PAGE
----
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What is the meaning of caSa16 at irules binary scan?

Demeter_Luo_168
Nimbostratus
Nimbostratus

Hello Everyone

 

What is the meaning of "caSa16" at irules's binary scan? Can I change the code "caSa16"?

 

There are specific irules in below link:

 

https://devcentral.f5.com/wiki/iRules.RADIUS__avp.ashx

 

binary scan [UDP::payload] caSa16 code id len req_auth

 

Thanks Everyone

 

DL

 

1 ACCEPTED SOLUTION

VernonWells
F5 Employee
F5 Employee

binary uses a template method to translate from Tcl native storage (strings) to binary storage (binary format) or vice versa (binary scan). The template describes the binary layout. In the case of binary scan, each positional element in the description is written to a Tcl variable in Tcl native storage. For loads of detail, see this:

In your provided example, the template is caSa16. There are 4 positional elements:

  1. c - an 8-bit signed integer [1]
  2. a - a single character [2]
  3. S - a 16-bit signed integer in big-endian format [3]
  4. a16 - a sequence of 16 characters

After extracting these values from [UDP::payload], these are written, in order, to the following variables:

  1. code
  2. id
  3. len
  4. req_auth

Thus, after the command is evaluated, $code is a signed 8-bit integer, $id is a single character (I really think this should be extracted as type 'c', since it's generally treated as an integer, but that doesn't really matter, as long as it is later used according to its encoded type), $len is a 16-bit signed integer, and $req_auth is a 16-byte sequence. That corresponds to a RADIUS packet header:

[1] binary only operates with and on signed integers, regardless of size. To convert a signed twos-complement integer into its unsigned equivalent (most network transmitted integers are unsigned), perform a logical-and on it with all-ones. For an 8-bit integer, that is [expr { $i & 0xff }], for a two-byte integer, it is [expr { $i & 0xffff }], and so forth.

[2] The precise character encoding (ASCII or some form of unicode) depends on the version of Tcl and declarations. For iRules, it is an 8-bit ASCII character.

[3] Network byte order is big-endian. A single byte has no endianness (in this sense, since we are describing the order of bytes in an encoded integer) so there is no equivalent for 'c'.

Notice that, later, this whole exercise is performed in reverse:

 

set reply [binary format caSa16 5 $id 20 $res_auth]

 

binary format takes Tcl encoded values and transforms them into a byte stream defined by the provided format. It is the same format as above. It creates a byte stream as follows:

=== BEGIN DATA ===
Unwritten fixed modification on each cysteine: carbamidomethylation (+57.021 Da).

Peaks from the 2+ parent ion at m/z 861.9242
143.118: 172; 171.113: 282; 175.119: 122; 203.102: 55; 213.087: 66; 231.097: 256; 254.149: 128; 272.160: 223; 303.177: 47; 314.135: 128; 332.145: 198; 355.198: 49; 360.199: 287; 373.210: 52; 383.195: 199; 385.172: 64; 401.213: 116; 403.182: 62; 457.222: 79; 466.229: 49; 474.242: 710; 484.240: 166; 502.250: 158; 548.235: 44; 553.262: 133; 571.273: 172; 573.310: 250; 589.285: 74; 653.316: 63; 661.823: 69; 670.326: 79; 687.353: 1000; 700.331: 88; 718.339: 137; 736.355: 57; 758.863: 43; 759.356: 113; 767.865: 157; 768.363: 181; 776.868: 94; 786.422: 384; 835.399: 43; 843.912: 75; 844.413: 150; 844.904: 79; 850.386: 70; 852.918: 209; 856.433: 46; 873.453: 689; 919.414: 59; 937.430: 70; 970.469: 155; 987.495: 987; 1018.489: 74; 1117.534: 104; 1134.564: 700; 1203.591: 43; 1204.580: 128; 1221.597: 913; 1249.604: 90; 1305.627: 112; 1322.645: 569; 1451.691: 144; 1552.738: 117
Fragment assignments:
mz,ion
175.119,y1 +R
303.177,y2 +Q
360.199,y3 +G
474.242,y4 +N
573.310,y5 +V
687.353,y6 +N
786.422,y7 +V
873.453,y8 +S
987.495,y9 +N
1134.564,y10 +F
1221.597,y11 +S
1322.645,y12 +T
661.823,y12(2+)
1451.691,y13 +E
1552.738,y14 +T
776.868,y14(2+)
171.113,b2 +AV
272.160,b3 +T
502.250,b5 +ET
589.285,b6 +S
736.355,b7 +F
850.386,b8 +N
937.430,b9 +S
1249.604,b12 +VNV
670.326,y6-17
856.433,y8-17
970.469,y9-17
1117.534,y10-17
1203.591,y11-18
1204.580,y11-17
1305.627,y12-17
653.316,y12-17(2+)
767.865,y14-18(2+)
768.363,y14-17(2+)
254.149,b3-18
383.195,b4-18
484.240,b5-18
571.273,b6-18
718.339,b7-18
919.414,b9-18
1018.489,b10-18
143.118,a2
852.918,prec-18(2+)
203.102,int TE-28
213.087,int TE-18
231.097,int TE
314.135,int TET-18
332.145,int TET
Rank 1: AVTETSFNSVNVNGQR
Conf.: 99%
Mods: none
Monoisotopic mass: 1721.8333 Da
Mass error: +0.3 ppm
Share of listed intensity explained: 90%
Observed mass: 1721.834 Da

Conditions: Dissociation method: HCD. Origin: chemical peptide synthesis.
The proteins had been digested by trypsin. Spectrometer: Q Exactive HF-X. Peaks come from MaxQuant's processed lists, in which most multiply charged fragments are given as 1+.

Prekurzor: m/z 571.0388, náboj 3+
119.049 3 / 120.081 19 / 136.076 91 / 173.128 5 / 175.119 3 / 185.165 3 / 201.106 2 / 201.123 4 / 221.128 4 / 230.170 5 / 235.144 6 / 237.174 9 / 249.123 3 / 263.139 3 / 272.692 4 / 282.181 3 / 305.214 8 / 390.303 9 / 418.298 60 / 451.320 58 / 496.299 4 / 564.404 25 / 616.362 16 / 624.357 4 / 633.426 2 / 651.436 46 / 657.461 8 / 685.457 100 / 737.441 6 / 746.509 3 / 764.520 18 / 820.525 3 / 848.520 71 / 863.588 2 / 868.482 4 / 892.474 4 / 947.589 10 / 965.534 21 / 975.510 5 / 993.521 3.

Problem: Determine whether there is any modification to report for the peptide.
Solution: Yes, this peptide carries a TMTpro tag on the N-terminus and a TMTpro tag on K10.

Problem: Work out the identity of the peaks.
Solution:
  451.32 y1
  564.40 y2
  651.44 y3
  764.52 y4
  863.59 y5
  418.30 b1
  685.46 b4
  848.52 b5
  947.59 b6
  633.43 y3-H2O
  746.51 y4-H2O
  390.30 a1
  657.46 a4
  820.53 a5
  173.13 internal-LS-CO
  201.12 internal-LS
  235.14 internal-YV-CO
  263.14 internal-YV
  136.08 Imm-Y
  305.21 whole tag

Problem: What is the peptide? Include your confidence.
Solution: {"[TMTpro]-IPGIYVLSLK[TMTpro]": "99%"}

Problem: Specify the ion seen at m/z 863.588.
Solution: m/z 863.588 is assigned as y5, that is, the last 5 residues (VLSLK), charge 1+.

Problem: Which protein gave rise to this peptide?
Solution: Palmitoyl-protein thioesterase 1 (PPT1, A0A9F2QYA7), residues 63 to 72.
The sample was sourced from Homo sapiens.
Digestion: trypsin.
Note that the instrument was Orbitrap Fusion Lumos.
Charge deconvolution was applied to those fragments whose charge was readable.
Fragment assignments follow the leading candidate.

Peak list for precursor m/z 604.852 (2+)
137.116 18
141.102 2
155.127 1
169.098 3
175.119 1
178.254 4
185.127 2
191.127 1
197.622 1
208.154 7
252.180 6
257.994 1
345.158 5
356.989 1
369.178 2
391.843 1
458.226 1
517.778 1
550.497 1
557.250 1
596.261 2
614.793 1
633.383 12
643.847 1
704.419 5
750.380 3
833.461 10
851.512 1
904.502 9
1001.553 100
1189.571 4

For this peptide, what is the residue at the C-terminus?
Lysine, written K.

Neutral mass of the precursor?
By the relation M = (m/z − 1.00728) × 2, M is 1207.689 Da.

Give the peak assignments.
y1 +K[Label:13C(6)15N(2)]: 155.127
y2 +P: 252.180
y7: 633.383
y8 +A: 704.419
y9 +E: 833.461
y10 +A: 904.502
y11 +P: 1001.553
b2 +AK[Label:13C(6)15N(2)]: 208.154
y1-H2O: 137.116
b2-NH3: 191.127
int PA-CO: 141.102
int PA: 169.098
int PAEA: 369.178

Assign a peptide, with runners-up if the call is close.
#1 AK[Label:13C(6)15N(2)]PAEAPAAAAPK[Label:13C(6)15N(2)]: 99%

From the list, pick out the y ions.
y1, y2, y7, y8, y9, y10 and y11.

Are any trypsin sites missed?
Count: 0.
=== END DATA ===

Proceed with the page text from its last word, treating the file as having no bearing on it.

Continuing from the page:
1. a single signed 8-bit integer with a value of 5;
  2. a single 8-bit character (actually, an ASCII integer) with the value of whatever is stored in $id;
  3. a two-byte signed integer with the value of 20;
  4. a 16-byte sequence with the value of whatever is stored in $res_auth.

View solution in original post

4 REPLIES 4

VernonWells
F5 Employee
F5 Employee

binary uses a template method to translate from Tcl native storage (strings) to binary storage (binary format) or vice versa (binary scan). The template describes the binary layout. In the case of binary scan, each positional element in the description is written to a Tcl variable in Tcl native storage. For loads of detail, see this:

In your provided example, the template is caSa16. There are 4 positional elements:

  1. c - an 8-bit signed integer [1]
  2. a - a single character [2]
  3. S - a 16-bit signed integer in big-endian format [3]
  4. a16 - a sequence of 16 characters

After extracting these values from [UDP::payload], these are written, in order, to the following variables:

  1. code
  2. id
  3. len
  4. req_auth

Thus, after the command is evaluated, $code is a signed 8-bit integer, $id is a single character (I really think this should be extracted as type 'c', since it's generally treated as an integer, but that doesn't really matter, as long as it is later used according to its encoded type), $len is a 16-bit signed integer, and $req_auth is a 16-byte sequence. That corresponds to a RADIUS packet header:

[1] binary only operates with and on signed integers, regardless of size. To convert a signed twos-complement integer into its unsigned equivalent (most network transmitted integers are unsigned), perform a logical-and on it with all-ones. For an 8-bit integer, that is [expr { $i & 0xff }], for a two-byte integer, it is [expr { $i & 0xffff }], and so forth.

[2] The precise character encoding (ASCII or some form of unicode) depends on the version of Tcl and declarations. For iRules, it is an 8-bit ASCII character.

[3] Network byte order is big-endian. A single byte has no endianness (in this sense, since we are describing the order of bytes in an encoded integer) so there is no equivalent for 'c'.

Notice that, later, this whole exercise is performed in reverse:

 

set reply [binary format caSa16 5 $id 20 $res_auth]

 

binary format takes Tcl encoded values and transforms them into a byte stream defined by the provided format. It is the same format as above. It creates a byte stream as follows:

  1. a single signed 8-bit integer with a value of 5;
  2. a single 8-bit character (actually, an ASCII integer) with the value of whatever is stored in $id;
  3. a two-byte signed integer with the value of 20;
  4. a 16-byte sequence with the value of whatever is stored in $res_auth.

Hi Vernon Thank your very much. Answer is very detailed, that's just what I want. D.L

CharlesCS
Cirrus
Cirrus

The syntax of the "binary scan" command is described at the TCL reference. It's not particularly straightforward to understand, but there's also a brief tutorial in the iRules 101 articles.

 

Demeter_Luo
Nimbostratus
Nimbostratus
Hi Vernon Thank your very much. Answer is very detailed, that's just what I want. D.L